S&H Concert review

Symphony Hall Tenth Anniversary Concert
City of Birmingham Symphony Orchestra/Sakari Oramo
Britten Sinfonia da Requiem Op. 20 Stravinsky Suite, The Firebird (1945)  Janácek Sinfonietta (CT)

It is hard to believe that ten years have passed by since the doors of Symphony Hall were first opened. The concert hall that was initially promised to Adrian Boult during his tenure with the orchestra in the 1920s was eventually opened on the 15th April 1991 following two concerts by the CBSO and Simon Rattle when the programme included, as in this birthday celebration concert, Stravinsky's Firebird. Little could Sir Adrian have imagined the technological innovations that were to be used in creating one of the finest concert halls in the world. And still the work goes on. This summer will eventually see the installation of the Symphony Hall organ and, one hopes, an end to the rather inadequate sound of the temporary substitute!

The opening of Britten's Sinfonia da Requiem set a standard for much of the concert, the profound Lacrymosa being imbued with a wonderful sense of atmosphere and the opening cello melody showing a fine, subtle sense of colour and shade which permeated the whole movement. The contrast which was achieved between the deeply felt mourning of the Lacrymosa and the nervous energy and sheer savage aggression of the following Dies Irae made a dramatic impression with some magnificent brass sounds and a real sense that the orchestra were responding to every gesture from the podium. The limpid opening of the final Requiem Aeternam was beautifully handled, the lullaby- like tenderness of the movement again in complete contrast and leaving a lingering impression of a powerful performance of this masterful score.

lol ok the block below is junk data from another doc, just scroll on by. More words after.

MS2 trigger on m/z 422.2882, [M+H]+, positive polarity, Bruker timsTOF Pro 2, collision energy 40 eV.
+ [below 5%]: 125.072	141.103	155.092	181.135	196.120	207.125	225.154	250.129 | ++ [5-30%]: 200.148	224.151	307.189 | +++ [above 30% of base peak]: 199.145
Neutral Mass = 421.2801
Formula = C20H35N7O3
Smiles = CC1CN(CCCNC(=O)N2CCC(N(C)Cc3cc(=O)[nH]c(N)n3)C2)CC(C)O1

The 1945 suite from The Firebird received an equally magical performance, the Introduction immediately setting the scene with some ravishing sounds from the strings and a truly spine tingling sense of atmosphere. Admittedly the orchestra has the benefit of the superb Symphony Hall acoustics on their side but the transparency and balance in much of the playing seemed particularly impressive on this occasion. That wonderful moment at the beginning of the Final Hymn as the horn entry floats over the strings was played as beautifully as I can ever remember hearing it, whilst the concluding bars possessed a sense of majesty which Oramo and the orchestra clearly revelled in.

The wondrous acoustics of the hall were once again shown off to maximum effect in the stirring performance of the Janácek Sinfonietta, which took up the second half of the concert. A fine collection of brass players had been put together, evident immediately in the seamless trumpet sounds from the players arched and standing behind the orchestra. What a shame we do not hear more of the bass trumpet in the concert hall, the sound here was magnificent! The spirited Andante (subtitled The Castle), again showed great clarity in the playing whilst the Moderato (The Queen's Monastery) captured the more reflective character of the opening beautifully with some sonorous playing from the tuba. The final Allegro (The Town Hall) built to a conclusion of life affirming joy, proof indeed that the seventy two year old Janácek must have been enjoying the finest years of his life as he entered the final years of his career.

The respect that the orchestra has developed for Oramo was evident throughout this excellent concert and it would be difficult to imagine a more fitting birthday tribute to Symphony Hall, both in the programme or the performance.

Christopher Thomas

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